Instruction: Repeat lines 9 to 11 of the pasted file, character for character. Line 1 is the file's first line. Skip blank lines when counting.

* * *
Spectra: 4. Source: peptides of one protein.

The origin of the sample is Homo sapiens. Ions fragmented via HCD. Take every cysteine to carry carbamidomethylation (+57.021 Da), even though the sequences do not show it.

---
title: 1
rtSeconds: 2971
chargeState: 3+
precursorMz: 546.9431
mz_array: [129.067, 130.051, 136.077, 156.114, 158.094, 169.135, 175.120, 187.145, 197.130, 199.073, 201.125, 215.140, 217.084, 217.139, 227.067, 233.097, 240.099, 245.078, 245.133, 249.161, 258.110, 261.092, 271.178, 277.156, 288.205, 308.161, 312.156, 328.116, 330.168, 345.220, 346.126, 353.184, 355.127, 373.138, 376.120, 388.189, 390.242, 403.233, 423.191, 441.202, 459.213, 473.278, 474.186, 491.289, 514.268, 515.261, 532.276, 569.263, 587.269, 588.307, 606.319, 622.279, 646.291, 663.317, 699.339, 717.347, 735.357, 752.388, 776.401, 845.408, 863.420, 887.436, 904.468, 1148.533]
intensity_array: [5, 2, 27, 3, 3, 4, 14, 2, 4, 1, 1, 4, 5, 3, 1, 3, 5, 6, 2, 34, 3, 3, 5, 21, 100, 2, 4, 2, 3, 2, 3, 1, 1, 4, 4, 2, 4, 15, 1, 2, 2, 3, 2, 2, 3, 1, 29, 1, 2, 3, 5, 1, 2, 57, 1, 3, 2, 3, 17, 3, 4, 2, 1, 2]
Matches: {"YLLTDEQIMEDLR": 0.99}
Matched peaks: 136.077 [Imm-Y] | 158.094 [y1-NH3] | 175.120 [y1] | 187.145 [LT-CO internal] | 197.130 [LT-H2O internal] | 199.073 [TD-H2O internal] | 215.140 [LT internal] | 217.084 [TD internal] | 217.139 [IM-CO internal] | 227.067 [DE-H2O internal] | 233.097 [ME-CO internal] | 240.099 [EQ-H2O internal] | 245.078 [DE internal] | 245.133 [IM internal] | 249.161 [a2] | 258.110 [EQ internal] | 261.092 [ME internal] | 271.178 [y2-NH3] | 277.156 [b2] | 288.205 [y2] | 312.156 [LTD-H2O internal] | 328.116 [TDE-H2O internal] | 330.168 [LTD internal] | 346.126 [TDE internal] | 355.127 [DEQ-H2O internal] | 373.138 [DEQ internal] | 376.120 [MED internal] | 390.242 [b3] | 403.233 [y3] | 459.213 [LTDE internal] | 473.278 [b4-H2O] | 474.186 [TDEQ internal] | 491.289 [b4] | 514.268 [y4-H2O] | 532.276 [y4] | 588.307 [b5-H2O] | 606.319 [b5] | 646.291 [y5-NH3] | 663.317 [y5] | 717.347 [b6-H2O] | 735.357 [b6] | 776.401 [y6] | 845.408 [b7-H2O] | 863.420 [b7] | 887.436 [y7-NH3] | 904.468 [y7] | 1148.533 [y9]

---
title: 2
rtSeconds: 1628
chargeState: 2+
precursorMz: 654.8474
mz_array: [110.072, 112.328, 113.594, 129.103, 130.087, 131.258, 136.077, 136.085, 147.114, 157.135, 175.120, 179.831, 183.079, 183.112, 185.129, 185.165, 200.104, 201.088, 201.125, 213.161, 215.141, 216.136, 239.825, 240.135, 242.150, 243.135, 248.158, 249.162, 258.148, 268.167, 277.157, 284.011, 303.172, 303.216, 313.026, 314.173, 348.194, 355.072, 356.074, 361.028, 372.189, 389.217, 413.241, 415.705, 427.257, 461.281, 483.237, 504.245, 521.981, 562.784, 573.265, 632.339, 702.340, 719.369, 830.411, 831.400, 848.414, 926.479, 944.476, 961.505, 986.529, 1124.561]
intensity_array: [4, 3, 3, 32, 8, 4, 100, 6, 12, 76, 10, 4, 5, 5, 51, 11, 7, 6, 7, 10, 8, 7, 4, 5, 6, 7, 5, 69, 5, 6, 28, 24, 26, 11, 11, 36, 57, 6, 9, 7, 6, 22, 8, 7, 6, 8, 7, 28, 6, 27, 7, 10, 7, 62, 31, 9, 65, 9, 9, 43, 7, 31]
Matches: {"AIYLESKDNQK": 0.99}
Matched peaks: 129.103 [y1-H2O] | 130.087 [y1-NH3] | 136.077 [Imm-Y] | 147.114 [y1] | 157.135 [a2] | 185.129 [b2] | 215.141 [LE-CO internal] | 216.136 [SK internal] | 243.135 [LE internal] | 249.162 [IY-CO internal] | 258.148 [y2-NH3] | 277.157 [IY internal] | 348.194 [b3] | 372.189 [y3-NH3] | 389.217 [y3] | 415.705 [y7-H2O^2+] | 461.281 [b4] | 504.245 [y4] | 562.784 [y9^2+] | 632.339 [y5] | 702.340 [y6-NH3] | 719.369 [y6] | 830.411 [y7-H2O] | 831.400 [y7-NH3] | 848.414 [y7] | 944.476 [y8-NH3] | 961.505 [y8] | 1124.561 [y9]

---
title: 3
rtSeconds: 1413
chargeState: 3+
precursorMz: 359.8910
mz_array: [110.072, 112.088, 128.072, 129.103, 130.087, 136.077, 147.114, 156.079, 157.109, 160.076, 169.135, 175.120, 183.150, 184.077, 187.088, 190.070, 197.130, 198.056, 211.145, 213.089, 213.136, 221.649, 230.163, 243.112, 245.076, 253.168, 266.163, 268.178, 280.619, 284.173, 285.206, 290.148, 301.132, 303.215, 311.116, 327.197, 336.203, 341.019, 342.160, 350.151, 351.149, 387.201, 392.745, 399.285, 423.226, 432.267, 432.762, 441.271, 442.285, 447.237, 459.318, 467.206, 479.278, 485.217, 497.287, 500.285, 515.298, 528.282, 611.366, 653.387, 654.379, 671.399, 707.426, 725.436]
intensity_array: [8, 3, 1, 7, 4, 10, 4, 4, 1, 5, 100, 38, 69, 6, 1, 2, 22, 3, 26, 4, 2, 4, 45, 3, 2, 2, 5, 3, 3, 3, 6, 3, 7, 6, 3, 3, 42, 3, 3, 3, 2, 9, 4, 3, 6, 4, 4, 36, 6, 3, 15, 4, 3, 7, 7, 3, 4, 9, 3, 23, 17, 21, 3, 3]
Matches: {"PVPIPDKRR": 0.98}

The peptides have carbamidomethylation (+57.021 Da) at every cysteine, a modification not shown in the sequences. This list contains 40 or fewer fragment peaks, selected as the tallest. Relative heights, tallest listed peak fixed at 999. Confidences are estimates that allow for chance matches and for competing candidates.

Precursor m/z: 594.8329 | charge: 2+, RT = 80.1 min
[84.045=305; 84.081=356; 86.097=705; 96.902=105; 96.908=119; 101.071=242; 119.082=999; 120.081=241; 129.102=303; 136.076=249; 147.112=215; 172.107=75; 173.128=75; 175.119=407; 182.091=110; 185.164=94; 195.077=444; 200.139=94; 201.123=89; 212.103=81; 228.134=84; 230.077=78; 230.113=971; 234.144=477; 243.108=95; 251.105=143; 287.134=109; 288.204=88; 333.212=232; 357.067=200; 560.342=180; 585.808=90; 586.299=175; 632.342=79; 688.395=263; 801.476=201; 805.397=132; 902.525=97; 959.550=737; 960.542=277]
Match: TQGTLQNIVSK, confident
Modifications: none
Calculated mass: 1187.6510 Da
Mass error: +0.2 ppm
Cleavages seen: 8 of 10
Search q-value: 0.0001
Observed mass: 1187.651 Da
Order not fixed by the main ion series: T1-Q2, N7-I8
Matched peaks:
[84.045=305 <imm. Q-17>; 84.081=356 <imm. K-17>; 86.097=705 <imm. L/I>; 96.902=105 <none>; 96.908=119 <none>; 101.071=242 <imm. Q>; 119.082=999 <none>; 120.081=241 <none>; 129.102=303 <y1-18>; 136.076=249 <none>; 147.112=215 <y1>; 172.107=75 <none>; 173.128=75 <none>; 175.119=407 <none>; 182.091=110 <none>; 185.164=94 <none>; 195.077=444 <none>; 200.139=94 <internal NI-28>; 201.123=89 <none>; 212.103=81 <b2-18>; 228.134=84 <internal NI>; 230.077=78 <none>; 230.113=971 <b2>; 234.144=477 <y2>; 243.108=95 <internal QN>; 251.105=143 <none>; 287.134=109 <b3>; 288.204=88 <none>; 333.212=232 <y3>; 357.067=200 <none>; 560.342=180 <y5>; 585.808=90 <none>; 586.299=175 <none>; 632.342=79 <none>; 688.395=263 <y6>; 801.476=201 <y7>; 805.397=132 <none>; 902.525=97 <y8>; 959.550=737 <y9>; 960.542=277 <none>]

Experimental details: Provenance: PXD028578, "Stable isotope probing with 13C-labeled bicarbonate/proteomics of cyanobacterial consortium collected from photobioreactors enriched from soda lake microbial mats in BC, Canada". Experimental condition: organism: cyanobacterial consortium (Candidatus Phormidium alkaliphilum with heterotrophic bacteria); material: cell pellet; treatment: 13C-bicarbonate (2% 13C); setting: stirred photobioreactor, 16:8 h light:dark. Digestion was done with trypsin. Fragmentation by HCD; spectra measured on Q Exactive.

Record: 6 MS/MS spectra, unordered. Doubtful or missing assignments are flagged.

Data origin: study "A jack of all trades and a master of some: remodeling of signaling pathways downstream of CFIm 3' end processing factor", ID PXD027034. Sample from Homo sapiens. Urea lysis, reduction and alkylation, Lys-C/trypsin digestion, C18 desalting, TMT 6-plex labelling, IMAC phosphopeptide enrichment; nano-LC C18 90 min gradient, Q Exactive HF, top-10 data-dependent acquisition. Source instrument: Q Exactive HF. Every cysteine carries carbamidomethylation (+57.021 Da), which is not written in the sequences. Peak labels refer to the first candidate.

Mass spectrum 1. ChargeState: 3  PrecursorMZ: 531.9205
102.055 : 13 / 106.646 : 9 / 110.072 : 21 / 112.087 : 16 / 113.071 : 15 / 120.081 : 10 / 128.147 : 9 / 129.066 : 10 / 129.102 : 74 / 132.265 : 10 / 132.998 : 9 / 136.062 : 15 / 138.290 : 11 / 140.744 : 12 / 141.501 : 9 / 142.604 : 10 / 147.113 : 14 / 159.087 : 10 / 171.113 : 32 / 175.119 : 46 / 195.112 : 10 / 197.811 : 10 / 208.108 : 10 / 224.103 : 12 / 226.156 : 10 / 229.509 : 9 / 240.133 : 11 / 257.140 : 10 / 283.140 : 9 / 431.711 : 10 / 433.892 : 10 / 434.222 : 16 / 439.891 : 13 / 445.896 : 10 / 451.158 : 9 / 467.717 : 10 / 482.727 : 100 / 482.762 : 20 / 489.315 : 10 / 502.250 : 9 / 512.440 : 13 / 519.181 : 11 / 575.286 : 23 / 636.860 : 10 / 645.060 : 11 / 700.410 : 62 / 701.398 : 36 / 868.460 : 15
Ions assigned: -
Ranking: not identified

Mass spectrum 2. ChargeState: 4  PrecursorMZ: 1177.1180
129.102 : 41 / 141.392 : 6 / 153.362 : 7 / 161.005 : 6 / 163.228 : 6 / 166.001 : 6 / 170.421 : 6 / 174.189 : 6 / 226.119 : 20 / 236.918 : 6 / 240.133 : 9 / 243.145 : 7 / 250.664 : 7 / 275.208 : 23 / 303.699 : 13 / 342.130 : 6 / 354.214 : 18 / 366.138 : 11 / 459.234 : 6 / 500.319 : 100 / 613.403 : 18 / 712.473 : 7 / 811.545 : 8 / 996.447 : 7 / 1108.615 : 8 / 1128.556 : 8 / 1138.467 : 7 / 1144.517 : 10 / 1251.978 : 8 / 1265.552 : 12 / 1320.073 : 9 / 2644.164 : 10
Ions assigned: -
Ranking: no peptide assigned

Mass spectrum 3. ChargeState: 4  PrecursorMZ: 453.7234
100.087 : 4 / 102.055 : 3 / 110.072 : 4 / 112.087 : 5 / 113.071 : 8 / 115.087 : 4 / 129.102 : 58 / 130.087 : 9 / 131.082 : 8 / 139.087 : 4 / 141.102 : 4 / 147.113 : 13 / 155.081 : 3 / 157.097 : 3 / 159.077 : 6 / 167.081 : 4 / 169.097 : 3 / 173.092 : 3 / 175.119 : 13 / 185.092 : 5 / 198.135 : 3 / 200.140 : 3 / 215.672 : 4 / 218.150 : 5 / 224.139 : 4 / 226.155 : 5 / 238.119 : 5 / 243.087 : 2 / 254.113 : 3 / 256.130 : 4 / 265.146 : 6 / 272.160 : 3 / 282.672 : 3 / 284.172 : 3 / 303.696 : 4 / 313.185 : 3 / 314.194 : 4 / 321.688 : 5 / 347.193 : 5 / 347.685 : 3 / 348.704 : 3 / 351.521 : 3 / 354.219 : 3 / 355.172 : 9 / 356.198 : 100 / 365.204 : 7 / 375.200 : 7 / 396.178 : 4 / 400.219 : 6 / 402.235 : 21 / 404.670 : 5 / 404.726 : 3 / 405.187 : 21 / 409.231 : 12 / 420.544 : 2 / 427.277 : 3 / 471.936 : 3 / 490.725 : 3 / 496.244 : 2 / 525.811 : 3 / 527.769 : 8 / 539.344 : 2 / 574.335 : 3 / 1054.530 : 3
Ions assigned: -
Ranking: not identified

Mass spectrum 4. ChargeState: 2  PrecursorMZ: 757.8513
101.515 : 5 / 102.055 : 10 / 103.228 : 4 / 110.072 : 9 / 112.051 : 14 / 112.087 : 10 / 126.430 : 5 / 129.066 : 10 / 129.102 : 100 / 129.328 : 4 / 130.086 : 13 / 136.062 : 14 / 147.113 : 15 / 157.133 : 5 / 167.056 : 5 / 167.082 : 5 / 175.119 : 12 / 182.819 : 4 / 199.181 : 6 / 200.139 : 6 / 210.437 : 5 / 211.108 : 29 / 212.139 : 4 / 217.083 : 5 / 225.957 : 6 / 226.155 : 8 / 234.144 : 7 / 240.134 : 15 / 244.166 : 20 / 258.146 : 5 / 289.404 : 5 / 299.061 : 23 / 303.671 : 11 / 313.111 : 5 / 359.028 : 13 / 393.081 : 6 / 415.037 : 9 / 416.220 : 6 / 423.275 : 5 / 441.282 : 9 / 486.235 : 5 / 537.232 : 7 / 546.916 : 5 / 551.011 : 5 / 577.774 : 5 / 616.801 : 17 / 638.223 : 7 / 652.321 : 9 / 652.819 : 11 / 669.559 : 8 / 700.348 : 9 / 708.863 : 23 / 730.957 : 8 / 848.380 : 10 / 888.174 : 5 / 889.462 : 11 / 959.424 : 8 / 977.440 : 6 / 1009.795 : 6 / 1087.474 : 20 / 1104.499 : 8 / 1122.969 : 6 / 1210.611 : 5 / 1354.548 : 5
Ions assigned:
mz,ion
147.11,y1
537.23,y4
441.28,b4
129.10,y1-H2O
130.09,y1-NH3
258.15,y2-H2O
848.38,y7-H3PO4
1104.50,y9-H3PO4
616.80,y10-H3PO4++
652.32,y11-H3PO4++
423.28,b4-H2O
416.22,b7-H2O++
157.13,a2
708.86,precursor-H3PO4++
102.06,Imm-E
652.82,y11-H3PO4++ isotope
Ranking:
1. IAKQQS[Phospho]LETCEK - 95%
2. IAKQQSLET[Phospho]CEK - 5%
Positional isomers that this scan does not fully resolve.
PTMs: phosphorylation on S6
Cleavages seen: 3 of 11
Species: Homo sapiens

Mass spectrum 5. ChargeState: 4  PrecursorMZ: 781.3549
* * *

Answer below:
intensity_array: [5, 2, 27, 3, 3, 4, 14, 2, 4, 1, 1, 4, 5, 3, 1, 3, 5, 6, 2, 34, 3, 3, 5, 21, 100, 2, 4, 2, 3, 2, 3, 1, 1, 4, 4, 2, 4, 15, 1, 2, 2, 3, 2, 2, 3, 1, 29, 1, 2, 3, 5, 1, 2, 57, 1, 3, 2, 3, 17, 3, 4, 2, 1, 2]
Matches: {"YLLTDEQIMEDLR": 0.99}
Matched peaks: 136.077 [Imm-Y] | 158.094 [y1-NH3] | 175.120 [y1] | 187.145 [LT-CO internal] | 197.130 [LT-H2O internal] | 199.073 [TD-H2O internal] | 215.140 [LT internal] | 217.084 [TD internal] | 217.139 [IM-CO internal] | 227.067 [DE-H2O internal] | 233.097 [ME-CO internal] | 240.099 [EQ-H2O internal] | 245.078 [DE internal] | 245.133 [IM internal] | 249.161 [a2] | 258.110 [EQ internal] | 261.092 [ME internal] | 271.178 [y2-NH3] | 277.156 [b2] | 288.205 [y2] | 312.156 [LTD-H2O internal] | 328.116 [TDE-H2O internal] | 330.168 [LTD internal] | 346.126 [TDE internal] | 355.127 [DEQ-H2O internal] | 373.138 [DEQ internal] | 376.120 [MED internal] | 390.242 [b3] | 403.233 [y3] | 459.213 [LTDE internal] | 473.278 [b4-H2O] | 474.186 [TDEQ internal] | 491.289 [b4] | 514.268 [y4-H2O] | 532.276 [y4] | 588.307 [b5-H2O] | 606.319 [b5] | 646.291 [y5-NH3] | 663.317 [y5] | 717.347 [b6-H2O] | 735.357 [b6] | 776.401 [y6] | 845.408 [b7-H2O] | 863.420 [b7] | 887.436 [y7-NH3] | 904.468 [y7] | 1148.533 [y9]